Katie: [18:57] I love that concept of “respectful curiosity,” that’s just a wonderful phrase to come back to. Our series is all about recovery and resilience. And so, what’s one thing that you’ve learned about resilience over the years?
Joanne: [19:13] I think one thing I’ve learned about resilience is that it comes in the most surprising way in the most surprising places. People you would think, who have been really downtrodden, and they had lots of terrible things happen to them, can be incredibly strong and resilient. And other people you think have had pretty good lives, and not so much bad as happened, may not be quite as resilient. And whether that means that resilience comes from, someone called it, “exercising your struggle muscle,” that if you have opportunity to exercise your “struggle muscle,” that you may end up being more resilient. But I guess the bottom line for me is that resilience can be surprising and come in unexpected ways from unexpected places.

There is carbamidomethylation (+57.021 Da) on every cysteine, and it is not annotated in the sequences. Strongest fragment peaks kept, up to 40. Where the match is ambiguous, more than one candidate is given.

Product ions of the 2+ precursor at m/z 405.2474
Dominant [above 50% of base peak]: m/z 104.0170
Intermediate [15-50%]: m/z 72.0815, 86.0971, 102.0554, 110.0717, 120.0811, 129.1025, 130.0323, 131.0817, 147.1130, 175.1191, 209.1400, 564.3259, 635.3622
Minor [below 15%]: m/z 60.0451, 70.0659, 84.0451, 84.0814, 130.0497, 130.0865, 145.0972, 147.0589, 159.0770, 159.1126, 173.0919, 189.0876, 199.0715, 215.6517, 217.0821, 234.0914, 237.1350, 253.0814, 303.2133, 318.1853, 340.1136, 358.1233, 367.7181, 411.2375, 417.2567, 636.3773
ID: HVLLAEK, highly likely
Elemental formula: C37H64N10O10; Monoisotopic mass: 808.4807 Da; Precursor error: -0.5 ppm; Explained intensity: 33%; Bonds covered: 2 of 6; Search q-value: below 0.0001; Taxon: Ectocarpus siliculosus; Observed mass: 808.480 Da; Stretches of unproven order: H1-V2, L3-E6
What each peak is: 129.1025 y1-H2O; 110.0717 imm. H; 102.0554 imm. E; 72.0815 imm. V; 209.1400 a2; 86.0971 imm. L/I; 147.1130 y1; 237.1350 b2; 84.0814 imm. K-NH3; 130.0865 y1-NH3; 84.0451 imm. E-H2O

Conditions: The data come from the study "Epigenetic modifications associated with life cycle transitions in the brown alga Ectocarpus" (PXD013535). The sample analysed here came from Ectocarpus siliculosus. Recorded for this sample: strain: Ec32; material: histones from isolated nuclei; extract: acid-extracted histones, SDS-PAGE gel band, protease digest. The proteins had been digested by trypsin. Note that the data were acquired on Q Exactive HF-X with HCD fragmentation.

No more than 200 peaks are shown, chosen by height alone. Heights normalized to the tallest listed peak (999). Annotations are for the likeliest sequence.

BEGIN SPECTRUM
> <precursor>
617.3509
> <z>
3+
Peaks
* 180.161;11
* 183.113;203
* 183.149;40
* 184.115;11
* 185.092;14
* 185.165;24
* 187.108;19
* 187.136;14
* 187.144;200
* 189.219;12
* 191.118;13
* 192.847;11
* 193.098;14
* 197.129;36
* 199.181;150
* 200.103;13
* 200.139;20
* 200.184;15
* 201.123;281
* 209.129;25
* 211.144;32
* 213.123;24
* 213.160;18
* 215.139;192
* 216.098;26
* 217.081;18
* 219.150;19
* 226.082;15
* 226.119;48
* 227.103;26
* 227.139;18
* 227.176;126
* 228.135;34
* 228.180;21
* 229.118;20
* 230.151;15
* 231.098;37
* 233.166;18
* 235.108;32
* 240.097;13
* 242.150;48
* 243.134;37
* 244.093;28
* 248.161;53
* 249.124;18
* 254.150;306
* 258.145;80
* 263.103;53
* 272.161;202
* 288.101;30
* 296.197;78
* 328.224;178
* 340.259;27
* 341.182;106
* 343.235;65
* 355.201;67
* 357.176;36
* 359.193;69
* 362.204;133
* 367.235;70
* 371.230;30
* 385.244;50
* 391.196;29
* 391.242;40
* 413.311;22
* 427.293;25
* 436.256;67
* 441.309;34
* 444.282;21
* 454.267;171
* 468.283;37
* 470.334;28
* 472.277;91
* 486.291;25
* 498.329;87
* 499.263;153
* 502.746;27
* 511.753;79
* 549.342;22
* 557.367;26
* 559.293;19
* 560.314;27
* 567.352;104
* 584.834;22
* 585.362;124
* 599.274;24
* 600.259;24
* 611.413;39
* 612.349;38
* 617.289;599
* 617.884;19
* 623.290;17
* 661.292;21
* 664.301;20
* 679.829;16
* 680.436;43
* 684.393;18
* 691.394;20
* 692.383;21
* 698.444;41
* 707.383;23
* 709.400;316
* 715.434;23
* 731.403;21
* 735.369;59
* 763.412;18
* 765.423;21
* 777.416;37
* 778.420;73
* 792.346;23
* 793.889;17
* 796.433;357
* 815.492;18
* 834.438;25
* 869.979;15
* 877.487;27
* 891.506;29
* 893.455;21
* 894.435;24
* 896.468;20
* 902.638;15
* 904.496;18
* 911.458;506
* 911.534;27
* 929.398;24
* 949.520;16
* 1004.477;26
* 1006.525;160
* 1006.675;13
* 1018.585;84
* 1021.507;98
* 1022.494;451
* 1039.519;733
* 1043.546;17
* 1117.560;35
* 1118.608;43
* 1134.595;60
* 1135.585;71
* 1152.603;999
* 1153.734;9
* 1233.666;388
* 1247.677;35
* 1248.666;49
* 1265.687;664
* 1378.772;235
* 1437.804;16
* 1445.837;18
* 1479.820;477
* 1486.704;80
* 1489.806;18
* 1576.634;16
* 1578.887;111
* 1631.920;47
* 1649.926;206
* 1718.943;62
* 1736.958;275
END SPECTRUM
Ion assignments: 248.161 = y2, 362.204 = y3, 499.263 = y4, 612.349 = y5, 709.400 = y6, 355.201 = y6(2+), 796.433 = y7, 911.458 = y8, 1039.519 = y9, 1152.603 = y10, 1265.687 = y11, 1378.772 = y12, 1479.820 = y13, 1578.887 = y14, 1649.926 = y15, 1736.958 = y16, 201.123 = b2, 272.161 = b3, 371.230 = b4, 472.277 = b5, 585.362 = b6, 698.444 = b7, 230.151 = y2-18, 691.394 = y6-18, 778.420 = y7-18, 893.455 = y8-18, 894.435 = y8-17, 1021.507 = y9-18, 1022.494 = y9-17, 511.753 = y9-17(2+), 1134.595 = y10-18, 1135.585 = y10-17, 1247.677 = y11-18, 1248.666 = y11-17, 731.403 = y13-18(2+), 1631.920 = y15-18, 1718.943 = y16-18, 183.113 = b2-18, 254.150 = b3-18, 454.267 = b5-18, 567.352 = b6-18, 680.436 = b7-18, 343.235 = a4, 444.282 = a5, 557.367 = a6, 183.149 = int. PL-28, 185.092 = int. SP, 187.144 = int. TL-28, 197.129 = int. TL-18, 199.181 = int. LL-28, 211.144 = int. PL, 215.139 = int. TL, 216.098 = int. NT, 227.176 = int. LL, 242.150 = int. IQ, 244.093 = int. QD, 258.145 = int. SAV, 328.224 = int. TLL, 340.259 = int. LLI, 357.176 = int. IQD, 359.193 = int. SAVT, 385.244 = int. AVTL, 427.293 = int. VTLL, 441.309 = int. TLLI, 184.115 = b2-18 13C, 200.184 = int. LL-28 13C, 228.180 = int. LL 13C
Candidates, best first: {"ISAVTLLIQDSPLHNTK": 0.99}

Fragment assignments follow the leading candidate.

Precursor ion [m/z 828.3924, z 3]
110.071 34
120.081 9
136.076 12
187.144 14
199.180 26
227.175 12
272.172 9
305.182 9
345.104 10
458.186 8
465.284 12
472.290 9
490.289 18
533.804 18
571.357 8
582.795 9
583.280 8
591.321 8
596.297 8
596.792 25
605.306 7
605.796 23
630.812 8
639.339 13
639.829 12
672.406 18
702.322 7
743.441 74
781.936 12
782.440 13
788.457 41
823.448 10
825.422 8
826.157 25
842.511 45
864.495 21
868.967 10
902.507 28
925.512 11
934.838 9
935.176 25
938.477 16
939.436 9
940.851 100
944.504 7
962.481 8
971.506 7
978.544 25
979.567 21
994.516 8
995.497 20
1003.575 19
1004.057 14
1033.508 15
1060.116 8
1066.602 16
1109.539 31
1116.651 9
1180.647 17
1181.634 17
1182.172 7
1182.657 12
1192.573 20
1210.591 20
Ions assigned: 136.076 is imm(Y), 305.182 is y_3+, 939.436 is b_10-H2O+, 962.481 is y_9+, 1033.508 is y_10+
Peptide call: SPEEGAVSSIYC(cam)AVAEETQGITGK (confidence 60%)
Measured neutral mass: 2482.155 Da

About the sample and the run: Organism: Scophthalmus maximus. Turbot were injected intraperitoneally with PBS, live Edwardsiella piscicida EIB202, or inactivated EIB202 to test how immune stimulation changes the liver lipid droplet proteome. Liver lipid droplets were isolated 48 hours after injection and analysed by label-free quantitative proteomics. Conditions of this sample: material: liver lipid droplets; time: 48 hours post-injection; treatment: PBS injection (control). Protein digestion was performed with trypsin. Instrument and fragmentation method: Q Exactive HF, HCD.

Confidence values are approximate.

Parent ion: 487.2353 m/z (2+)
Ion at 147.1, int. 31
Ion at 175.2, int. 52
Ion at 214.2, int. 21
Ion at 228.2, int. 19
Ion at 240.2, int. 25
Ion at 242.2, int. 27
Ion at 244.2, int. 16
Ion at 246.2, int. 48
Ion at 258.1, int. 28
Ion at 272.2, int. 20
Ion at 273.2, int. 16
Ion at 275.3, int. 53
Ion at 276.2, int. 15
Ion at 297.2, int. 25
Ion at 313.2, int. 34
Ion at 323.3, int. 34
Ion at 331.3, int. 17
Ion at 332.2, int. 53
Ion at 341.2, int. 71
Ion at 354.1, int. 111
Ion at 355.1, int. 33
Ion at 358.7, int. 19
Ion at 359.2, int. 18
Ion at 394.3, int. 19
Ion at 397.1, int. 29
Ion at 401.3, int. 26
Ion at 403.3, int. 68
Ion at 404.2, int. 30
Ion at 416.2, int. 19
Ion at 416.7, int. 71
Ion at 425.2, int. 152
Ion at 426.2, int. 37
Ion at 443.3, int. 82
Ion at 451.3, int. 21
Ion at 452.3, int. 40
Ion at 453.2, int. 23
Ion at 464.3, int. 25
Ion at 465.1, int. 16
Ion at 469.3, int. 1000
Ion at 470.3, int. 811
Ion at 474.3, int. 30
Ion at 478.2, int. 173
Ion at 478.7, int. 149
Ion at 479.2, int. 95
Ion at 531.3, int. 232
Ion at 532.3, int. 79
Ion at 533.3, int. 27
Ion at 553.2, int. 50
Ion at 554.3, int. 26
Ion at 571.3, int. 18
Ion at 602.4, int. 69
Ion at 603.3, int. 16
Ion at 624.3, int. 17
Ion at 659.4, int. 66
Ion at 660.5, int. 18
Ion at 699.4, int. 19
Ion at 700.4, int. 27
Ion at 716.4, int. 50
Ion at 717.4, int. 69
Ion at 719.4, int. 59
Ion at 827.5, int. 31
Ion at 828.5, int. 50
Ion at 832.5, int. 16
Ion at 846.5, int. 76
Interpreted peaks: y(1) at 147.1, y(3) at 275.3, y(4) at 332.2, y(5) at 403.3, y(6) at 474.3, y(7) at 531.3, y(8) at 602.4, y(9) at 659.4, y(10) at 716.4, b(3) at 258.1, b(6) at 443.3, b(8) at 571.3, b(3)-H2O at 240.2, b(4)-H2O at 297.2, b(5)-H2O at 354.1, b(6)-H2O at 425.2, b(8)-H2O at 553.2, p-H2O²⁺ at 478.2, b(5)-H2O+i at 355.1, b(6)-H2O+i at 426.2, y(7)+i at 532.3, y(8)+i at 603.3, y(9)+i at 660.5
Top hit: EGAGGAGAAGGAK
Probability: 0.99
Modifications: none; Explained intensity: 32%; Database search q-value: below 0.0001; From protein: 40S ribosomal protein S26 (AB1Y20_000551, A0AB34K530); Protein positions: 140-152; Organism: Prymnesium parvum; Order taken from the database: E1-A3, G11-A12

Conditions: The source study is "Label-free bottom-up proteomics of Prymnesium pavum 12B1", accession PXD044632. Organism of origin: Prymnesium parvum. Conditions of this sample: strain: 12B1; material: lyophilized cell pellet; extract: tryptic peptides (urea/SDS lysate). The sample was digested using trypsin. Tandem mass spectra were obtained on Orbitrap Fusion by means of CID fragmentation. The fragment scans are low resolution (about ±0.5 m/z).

Katie: [20:09] And I also think one of the most beautiful things about resilience being surprising is that when parents show resilience, kids learn that as well. They start to internalize some of those resiliency skills.
Joanne: [20:22] Exactly. And for parents to point out when a child is being resilient, even in a surprising way, is a great step towards building resilience in children too.
Katie: [20:36] Yeah. And it’s just anything we can do to strengthen those connections helps caregivers, and it helps children. Joanne, thank you so much for taking the time to talk with us today, it’s been a pleasure.
Joanne: [20:48] And thank you for having me. I really appreciate the opportunity to chat with you about this.
Katie: [20:52] And to our listeners, join us next time on Changing the Conversation.
Erika: [20:56] Visit c4innovates.com, and follow us on Twitter, Facebook, and LinkedIn for more resources to grow your impact. Thank you for joining us. This episode is sponsored by New England Mental Health Technology Transfer Center, New England MHTTC, and was produced by Erica Simon and Christina Murphy. Our theme song was written and performed by Peter Hanlin. Our hosts are Jeff Olivet, Kristen Paquette, Regina Cannon, and Katie Volk. Join us next time on Changing the Conversation.
Access additional “Changing the Conversation” podcast episodes.